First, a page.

Separate names with a comma.
Discussion in 'Bad Dog Cafe' started by Cheap guitar guy, May 12, 2019.
Just curious to people's thoughts. I do it all on the bench.
I think it does.
You’re talking about micro-adjustments.
When you’ve got the guitar on the bench, more often than not, there’s something supporting the neck in such a way that the neck bow is effected, which effects everything else.
I always try to do my final adjustments with the guitar hanging around me from a strap.
So if you did it on the bench. Tuned the string and checked intonation. Then tuned it in the standing posistion isn't it a wash. I am probably reading way too much into this. Lol
gravity affects the neck and the action, even if slightly. the difference may be insignificant, but I prefer to adjust intonation with the guitar on my lap.
Probably depends on a ton a variables. The difference may be negligible on some guitars. But it doesn’t take long to check it while hanging from a strap and make final adjustments.
You can check it. Tune the guitar in playing position. Then lay it on its back. Check tuning ...
...And they say tone wood of the body matters while forgetting the neck wood or the neck truss rod -- that's good tone steel there.
I'm going to disagree about intonation. If it's spot on laying down I think it will be spot on in the up position. I haven't done the lay flat tune vs up position tuning test but even if the tune does vary, I still don't think it will affect intonation.
I went to see a friend at a gig last night, and his whole guitar just sounded off. Couldn't put my finger on it, but something wasn't right. So during the break I asked him, and he said, yes, he had intonated the guitar the day before on the bench, not on his lap. Actually, no, none of this happened.
I don't know, but I don't see that any deviance would be that noticeable. I'm sure it could be measured using advanced calibrating/gauging tools, but I doubt it would be to the extent that I would be able to hear or feel any differences.
In my opinion only. I'm no expert, and I've only done benchtop setups.
Does it make a difference? Possibly.
Does it matter? No.
Since you seldom play the guitar laying down, I don't anyway, I have always intonated it while in the natural playing position. That eliminate the chance of there being a difference in positions.
But, if you really want to test the OP's concern, I suggest doing it either with an SG or a Mosrite, both guitars having such a long unsupported neck, would answer the question once and for all. For what it's worth.
Intonation is intonation. I don't think it would change much from a bench adjustment compared to a strapped on adjustment. And even if it did, would it really matter? We are talking about intonation at one fret. Everything else is off anyway.
C'mon, guys. We're talking intonation, not tuning. You can set intonation on the bench. That string length doesn't change when you pick up the guitar. You don't need to ask anybody here, just check it out for your self.
I set my intonation from a playing position and according to my “average hand pressure.”
In other words, I allow for my playing pressure and position and gravity pull to be compensated for with my intonation.
I always check it on the bench and playing position but it never seems to make a difference. Its a stretch tuned instrument and is always gonna be “close enough for live” as my old teacher and luthier used to say. I guess YMMV though.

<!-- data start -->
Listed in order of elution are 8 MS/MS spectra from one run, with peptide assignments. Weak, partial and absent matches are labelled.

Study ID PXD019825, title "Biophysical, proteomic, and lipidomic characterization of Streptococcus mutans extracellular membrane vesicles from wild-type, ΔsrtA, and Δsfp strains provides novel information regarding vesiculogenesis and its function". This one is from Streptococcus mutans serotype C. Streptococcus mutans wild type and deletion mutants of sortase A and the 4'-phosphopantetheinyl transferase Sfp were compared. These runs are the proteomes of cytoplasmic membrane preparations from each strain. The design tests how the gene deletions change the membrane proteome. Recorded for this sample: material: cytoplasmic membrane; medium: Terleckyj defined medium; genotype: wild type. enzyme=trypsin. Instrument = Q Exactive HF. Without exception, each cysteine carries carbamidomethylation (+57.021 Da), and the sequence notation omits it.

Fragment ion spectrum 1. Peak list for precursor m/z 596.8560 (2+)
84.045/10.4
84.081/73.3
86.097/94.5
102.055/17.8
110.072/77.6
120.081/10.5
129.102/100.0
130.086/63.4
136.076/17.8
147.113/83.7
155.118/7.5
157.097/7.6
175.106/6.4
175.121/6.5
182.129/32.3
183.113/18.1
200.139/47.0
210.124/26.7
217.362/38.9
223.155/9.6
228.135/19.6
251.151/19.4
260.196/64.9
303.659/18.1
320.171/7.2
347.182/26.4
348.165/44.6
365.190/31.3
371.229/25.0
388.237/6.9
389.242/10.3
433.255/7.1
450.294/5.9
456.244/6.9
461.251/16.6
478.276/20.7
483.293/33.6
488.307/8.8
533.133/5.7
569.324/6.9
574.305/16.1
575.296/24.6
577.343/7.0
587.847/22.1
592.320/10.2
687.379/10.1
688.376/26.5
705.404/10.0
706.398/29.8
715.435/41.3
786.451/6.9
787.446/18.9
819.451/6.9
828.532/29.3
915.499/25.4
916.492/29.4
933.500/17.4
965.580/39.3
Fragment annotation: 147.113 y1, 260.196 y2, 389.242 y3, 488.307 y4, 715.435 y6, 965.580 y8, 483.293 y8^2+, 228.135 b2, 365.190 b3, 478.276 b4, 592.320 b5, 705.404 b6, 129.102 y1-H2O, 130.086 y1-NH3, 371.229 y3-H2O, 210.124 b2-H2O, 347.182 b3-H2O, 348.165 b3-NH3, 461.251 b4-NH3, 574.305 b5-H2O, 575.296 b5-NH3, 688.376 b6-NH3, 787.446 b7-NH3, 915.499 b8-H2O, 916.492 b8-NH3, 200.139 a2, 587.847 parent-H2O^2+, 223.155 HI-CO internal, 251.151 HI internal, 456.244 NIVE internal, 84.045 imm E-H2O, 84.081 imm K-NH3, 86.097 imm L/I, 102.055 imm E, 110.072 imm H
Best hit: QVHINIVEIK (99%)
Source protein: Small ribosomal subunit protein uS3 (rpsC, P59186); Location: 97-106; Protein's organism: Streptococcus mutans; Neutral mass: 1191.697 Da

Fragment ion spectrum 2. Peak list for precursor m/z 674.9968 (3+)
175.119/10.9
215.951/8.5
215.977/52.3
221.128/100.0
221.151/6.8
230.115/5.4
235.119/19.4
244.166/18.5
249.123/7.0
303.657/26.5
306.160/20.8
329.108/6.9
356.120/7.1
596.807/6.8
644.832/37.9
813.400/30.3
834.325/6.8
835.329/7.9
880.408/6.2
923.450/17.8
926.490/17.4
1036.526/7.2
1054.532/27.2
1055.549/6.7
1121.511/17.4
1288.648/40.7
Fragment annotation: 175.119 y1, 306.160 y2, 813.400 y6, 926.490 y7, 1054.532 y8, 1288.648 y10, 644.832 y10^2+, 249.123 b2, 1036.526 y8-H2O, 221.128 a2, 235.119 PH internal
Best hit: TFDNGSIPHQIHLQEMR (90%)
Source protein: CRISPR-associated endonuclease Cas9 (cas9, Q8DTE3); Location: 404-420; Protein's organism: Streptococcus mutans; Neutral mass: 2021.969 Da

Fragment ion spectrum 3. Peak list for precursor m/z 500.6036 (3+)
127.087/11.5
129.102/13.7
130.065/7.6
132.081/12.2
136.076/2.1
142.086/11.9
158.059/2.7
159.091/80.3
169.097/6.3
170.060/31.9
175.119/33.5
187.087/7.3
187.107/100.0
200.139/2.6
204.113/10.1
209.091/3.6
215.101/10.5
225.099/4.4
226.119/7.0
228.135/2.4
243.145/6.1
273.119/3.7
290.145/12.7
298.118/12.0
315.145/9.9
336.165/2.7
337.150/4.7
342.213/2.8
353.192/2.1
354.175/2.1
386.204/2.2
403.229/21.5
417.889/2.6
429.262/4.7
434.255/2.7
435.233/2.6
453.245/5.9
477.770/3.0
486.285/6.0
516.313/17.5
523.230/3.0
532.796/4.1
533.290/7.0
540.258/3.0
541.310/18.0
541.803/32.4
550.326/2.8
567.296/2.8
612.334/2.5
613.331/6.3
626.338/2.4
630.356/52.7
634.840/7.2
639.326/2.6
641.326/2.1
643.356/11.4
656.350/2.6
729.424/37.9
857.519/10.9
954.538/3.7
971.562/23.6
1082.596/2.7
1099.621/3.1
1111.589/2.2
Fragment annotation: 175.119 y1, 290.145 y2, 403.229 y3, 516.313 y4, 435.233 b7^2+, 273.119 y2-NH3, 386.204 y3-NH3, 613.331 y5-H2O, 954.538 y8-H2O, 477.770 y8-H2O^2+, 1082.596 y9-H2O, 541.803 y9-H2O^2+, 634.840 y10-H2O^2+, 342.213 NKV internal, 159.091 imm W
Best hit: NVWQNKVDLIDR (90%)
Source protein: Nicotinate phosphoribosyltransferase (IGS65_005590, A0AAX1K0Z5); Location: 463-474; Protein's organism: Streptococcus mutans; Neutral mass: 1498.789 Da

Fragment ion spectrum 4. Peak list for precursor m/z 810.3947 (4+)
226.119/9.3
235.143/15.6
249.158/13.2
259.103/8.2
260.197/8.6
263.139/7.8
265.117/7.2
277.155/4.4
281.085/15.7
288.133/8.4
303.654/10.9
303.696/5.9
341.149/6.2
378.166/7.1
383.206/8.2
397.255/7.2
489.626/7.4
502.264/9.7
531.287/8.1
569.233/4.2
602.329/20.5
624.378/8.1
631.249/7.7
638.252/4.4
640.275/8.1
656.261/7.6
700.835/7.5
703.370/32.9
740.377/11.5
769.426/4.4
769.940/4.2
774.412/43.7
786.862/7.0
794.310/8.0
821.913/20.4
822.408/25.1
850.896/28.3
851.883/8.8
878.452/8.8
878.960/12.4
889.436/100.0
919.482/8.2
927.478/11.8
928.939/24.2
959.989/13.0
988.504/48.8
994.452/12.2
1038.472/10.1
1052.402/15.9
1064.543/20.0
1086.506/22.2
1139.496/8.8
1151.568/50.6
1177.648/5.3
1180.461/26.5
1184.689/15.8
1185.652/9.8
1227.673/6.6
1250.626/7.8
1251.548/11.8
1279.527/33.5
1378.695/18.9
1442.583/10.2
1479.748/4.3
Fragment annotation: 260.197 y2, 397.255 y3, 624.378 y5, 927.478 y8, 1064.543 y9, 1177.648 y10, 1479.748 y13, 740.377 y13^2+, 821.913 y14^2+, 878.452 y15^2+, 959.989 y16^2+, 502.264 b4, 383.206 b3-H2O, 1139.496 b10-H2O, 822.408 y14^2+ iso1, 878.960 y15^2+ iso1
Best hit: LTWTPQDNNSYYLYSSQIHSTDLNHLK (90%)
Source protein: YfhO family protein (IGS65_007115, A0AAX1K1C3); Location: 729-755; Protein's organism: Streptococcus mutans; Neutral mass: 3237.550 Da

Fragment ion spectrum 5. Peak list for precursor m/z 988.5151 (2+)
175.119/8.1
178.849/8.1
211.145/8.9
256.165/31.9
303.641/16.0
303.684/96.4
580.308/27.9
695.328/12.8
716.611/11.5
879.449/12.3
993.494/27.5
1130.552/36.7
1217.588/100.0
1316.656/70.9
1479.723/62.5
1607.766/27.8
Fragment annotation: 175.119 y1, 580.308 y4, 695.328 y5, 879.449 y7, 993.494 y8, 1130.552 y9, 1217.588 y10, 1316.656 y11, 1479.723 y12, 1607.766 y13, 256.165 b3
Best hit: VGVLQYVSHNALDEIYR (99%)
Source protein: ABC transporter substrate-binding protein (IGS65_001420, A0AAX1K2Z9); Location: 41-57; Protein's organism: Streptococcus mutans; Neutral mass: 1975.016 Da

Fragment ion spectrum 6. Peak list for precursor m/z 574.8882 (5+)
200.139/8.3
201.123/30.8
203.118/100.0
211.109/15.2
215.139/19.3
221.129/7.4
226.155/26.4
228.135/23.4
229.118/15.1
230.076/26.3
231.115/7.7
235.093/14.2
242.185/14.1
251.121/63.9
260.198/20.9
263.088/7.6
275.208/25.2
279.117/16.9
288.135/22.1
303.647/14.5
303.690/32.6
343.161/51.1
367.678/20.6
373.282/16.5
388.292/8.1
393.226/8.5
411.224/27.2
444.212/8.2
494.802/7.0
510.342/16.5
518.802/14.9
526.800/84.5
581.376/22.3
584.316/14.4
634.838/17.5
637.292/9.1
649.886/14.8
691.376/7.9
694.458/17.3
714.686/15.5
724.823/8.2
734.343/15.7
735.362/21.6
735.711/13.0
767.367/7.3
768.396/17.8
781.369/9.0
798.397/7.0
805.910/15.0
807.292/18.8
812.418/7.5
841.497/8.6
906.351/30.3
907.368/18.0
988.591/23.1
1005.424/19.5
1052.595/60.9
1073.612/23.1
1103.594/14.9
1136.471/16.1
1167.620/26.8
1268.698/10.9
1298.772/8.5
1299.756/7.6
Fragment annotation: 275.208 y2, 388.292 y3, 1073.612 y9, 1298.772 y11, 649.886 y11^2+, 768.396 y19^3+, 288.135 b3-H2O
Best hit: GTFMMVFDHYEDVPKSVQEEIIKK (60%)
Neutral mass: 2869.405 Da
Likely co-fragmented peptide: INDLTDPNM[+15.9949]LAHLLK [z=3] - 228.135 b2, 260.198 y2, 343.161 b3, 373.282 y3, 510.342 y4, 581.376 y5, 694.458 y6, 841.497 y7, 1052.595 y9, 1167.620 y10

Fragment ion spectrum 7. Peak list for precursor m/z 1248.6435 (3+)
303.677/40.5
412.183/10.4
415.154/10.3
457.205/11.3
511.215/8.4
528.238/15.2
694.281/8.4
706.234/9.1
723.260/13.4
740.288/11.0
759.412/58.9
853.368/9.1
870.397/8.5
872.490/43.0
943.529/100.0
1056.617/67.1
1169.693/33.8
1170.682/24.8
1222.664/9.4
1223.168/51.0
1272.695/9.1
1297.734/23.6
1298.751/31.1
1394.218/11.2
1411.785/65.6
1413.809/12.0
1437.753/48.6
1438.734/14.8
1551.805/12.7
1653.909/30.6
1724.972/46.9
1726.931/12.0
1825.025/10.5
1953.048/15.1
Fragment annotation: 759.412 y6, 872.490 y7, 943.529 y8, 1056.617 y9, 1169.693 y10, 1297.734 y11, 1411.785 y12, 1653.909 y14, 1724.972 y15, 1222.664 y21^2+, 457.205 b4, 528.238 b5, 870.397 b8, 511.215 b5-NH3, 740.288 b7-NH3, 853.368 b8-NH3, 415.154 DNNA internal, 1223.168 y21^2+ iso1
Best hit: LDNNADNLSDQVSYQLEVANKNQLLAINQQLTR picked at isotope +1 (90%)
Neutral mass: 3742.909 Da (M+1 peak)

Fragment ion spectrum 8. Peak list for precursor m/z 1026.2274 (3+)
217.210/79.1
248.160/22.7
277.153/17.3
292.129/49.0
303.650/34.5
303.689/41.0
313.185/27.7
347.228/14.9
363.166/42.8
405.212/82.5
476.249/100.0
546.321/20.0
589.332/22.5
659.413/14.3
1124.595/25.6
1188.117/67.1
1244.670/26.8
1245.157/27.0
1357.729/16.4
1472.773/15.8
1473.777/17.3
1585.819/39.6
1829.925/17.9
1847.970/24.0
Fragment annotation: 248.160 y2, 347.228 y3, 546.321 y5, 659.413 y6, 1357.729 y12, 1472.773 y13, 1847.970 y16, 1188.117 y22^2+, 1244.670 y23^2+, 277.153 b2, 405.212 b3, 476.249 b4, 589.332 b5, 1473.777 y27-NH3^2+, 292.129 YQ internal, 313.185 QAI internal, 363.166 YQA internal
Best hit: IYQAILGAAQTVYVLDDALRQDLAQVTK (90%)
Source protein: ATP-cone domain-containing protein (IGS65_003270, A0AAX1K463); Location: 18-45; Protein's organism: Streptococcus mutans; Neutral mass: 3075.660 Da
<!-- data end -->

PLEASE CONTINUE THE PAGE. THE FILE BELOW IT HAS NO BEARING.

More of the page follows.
I certainly find that a thinner neck goes in and out of tune depending on position, and even just having my hand on the tuner vs off.
If a thinner neck keeps bending in and out of tune, get a fatter neck!
No, the intonation setting is not different for the position of the guitar.
Now if we set the guitar on the bench in such a way that bends the neck and puts the guitar out of tune, maybe we need to adjust our bench setup!
But even if the tuning changes a little when the position is changed, the length of the strings and location of the frets will not change.
Certainly easy enough to check the intonation in playing position, but if we are setting the intonation on the bench and then find it's off in playing position, IMO we are propping the guitar on the bench wrong, and need to rectify that problem.
If using a neck cradle, just move it along the neck and see if the tuning goes up or down.
I prefer no cradle for most setup chores, and a thin neck with heavy tuners might bend up in pitch. With a cradle too near the headstock it might bend down in pitch.
Move the cradle closer to the body so it stays in tune if it's an issue.
Intonating on a bench is preferable if you plan on playing your guitar laying flat in your lap or while it's laying flat on a bench.
I find it quicker and easier to set intonation on a tele while you are holding it in playing position. It also pays to go for maximum accuracy when you are splitting the difference on a 3 barrel saddle bridge because you will struggle to get perfect intonation anyway.
Especially if it's on a guitar you have just finished throwing together with new strings, neck fitted for the first time etc.
Cracked me up...LOL!
How well does the player play in tune? If the skills are there, maybe it's worth worrying about this minutia. Most players don't focus on tuning enough to develop those skills so it wouldn't matter, because if you checked their notes and chords with a strobe, there would be so many notes that were sharp that any tiny difference in the intonation adjustment would be negligible in comparison.